gross profit sales minus cost of goods sold.
cost of goods sold beginning finished goods inventory + net purchases (or cost of goods manufactured) – ending finished goods inventory.
single-step income statement one subtraction to reach net income: operating and nonoperating revenues minus operating (including cost of goods sold) and nonoperating expenses.
multiple-step income statement at least one subtotal before reaching net income: sales – cost of goods sold = gross profit; gross profit – operating expenses = income from operations. Income from operations +/- nonoperating items = net income.
selling, general and administrative SG&A; operating expenses; noninventoriable costs.
operating income income from operations; pretax income before nonoperating revenues and expenses.
nonoperating income income from peripheral activities.
STATEMENT of CASH FLOWS
The statement of cash flows (or cash flow statement) explains the change in cash and cash equivalents during a period of time. The changes are categorized by operating, investing, and financing activities. Significant noncash transactions are also disclosed. Terms related to the statement of cash flows (SCF) include:
direct method the method preferred by the FASB for preparing the SCF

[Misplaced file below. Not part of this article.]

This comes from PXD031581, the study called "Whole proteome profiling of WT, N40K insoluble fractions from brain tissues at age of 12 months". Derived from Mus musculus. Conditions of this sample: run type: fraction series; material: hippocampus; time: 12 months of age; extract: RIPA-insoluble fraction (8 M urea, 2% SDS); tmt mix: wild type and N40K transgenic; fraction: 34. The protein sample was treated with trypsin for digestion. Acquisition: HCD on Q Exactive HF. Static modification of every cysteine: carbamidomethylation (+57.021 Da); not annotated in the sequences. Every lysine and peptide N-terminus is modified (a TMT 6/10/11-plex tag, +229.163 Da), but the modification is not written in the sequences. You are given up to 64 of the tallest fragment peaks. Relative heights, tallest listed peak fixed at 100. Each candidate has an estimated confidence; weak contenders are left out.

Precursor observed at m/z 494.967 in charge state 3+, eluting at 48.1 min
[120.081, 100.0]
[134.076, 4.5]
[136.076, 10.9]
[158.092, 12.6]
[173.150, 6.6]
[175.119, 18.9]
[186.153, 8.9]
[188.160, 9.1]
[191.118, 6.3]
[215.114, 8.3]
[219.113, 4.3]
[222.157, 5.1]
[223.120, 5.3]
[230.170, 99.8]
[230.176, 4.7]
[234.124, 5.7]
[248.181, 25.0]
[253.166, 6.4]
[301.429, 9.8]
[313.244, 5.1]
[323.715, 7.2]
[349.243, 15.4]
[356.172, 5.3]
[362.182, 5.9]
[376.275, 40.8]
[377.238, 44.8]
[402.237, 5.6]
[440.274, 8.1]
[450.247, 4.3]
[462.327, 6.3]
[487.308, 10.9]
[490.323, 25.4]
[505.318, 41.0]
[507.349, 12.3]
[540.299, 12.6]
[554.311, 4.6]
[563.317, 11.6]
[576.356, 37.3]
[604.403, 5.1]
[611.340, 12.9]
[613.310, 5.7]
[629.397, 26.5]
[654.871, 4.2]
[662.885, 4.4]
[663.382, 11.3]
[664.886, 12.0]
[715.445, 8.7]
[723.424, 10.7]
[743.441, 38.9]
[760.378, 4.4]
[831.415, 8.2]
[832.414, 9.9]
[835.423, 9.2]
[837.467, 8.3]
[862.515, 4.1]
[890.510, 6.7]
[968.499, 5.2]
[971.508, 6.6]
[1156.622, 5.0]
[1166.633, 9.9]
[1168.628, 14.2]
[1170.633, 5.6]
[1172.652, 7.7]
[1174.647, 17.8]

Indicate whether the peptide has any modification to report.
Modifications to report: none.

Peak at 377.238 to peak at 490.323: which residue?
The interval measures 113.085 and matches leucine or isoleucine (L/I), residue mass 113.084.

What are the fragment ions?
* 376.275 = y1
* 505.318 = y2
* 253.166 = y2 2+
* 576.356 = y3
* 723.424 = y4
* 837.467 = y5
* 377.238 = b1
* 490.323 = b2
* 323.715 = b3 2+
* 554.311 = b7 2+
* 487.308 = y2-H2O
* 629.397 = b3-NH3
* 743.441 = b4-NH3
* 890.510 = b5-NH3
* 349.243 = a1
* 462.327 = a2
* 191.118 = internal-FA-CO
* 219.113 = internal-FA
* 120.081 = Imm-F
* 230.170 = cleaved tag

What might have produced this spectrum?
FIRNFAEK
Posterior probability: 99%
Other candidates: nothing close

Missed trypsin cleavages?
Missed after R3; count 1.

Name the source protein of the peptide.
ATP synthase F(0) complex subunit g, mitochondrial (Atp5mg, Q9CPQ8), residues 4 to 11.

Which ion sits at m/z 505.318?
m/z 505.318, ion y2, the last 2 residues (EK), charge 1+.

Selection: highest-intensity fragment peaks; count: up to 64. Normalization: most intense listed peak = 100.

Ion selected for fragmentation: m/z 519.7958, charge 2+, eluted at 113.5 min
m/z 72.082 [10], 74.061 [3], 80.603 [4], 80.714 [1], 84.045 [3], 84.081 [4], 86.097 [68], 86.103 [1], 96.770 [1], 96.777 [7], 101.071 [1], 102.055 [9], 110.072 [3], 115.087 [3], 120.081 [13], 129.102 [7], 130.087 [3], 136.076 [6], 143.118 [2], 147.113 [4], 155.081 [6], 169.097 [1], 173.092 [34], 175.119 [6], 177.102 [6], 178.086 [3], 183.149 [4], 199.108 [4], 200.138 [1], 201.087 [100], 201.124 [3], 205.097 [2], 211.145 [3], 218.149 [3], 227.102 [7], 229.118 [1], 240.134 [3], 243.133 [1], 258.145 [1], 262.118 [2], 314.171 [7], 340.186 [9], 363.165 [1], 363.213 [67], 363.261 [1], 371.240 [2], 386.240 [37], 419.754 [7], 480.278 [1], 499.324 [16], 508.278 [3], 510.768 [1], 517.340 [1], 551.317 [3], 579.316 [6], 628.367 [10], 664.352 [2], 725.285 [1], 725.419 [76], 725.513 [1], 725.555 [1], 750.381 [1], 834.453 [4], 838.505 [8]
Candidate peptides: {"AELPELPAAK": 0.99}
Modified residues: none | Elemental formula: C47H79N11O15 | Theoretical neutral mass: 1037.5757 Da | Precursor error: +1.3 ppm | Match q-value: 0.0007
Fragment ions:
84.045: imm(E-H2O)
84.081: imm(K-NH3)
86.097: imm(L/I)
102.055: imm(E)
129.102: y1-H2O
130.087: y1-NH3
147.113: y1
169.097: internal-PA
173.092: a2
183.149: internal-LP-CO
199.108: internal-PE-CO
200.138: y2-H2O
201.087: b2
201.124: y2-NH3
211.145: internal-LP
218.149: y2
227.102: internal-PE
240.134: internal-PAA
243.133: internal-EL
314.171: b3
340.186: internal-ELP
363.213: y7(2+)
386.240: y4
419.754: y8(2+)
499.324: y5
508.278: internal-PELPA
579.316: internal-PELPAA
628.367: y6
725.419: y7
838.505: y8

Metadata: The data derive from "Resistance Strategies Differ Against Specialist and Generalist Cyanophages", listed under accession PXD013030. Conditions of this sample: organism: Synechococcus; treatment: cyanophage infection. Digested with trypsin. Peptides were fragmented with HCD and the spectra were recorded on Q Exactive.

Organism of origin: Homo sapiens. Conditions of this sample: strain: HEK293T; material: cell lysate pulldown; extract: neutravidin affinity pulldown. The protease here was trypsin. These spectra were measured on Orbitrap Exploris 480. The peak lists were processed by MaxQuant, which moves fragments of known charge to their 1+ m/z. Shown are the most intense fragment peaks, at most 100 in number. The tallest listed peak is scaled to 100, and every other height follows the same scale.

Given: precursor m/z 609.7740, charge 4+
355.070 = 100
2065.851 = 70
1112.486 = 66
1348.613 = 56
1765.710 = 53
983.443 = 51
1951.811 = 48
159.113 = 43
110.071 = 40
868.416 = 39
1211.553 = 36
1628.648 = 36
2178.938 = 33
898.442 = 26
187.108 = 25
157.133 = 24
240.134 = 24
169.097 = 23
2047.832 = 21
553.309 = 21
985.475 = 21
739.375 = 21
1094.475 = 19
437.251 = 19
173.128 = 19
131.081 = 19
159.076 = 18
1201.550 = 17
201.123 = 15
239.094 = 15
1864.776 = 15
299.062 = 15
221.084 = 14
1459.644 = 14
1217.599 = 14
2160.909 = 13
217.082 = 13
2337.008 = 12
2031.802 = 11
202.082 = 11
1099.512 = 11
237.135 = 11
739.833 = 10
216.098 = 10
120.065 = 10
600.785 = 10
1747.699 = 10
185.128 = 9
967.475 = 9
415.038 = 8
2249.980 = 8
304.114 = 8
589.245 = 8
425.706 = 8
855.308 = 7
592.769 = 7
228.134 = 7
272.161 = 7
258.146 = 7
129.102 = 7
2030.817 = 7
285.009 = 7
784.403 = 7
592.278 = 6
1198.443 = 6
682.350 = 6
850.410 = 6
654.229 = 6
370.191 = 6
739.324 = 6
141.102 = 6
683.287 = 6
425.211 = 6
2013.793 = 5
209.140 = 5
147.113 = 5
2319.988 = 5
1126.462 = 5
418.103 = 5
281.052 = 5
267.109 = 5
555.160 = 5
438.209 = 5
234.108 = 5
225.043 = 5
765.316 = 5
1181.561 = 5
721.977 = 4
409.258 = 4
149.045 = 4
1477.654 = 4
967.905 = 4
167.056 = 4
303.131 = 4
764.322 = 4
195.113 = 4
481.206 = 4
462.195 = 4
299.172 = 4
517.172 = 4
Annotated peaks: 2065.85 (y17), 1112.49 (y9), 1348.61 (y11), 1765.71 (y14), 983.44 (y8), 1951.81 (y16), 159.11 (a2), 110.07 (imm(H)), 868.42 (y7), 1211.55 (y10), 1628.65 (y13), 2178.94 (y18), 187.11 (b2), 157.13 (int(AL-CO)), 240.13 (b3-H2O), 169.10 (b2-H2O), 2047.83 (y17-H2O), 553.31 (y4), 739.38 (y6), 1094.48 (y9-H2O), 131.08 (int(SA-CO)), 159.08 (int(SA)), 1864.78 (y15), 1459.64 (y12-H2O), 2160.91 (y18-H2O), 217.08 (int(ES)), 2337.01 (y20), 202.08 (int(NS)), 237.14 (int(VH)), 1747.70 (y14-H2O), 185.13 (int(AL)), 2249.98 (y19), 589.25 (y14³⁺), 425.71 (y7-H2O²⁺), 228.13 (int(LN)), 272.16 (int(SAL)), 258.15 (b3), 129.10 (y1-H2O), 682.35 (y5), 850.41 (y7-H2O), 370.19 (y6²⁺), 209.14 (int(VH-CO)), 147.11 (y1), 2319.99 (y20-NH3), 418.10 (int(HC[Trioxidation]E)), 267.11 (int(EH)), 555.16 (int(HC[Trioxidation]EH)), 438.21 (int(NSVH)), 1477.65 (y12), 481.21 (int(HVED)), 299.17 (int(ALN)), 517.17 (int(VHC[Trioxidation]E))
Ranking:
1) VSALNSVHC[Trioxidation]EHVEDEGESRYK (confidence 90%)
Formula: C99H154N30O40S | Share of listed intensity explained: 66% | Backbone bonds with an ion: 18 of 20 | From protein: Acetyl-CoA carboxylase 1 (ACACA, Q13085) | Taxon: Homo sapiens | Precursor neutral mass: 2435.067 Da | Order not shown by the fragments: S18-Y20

indirect method the method used by most companies when preparing the SCF; operating activities begins with net income which is then adjusted to the cash provided by operating activities.
operating activities activities involving net income
investing activities activities involving long-term assets
financing activities activities involving long-term liabilities and stockholders' equity (other than net income).
other noncash transactions activities such as the exchange of stock for bonds, stock for land, and so on must be disclosed in the SCF.
The statement of stockholders' equity reports the changes in the components of stockholders' equity for the specified period. Some of the terms involved with stockholders' equity include:
paid-in capital amount received by the corporation from the original issue of its shares of common and preferred stock; contributed capital
retained earnings generally, the cumulative earnings of the corporation since it began, minus the cumulative dividends declared by the corporation.
comprehensive income all changes in ownership interest other than owner investments and distributions to owners.
treasury stock a corporation's own stock that it repurchased; appears as a negative amount in stockholders' equity because it has a debit balance.
cash dividend distribution of cash to a corporation's stockholders.
stock dividend distribution of additional shares of a corporation's stock to its present stockholders. common stock dividend distributable a stockholders' equity account that reports the par value of the shares to be issued in the near future as the result of a stock (not cash) dividend.
declaration date the date a dividend is declared; the date a liability (dividend payable) is recorded and retained earnings is reduced.
record date the date which determines which stockholders will receive a dividend.
stock split a 2-for-1 stock split means all stockholders' number of shares of stock will double and should result in a 50% drop in market value of each share of stock.
dividend payable a current liability resulting from a corporation's directors declaring a cash dividend.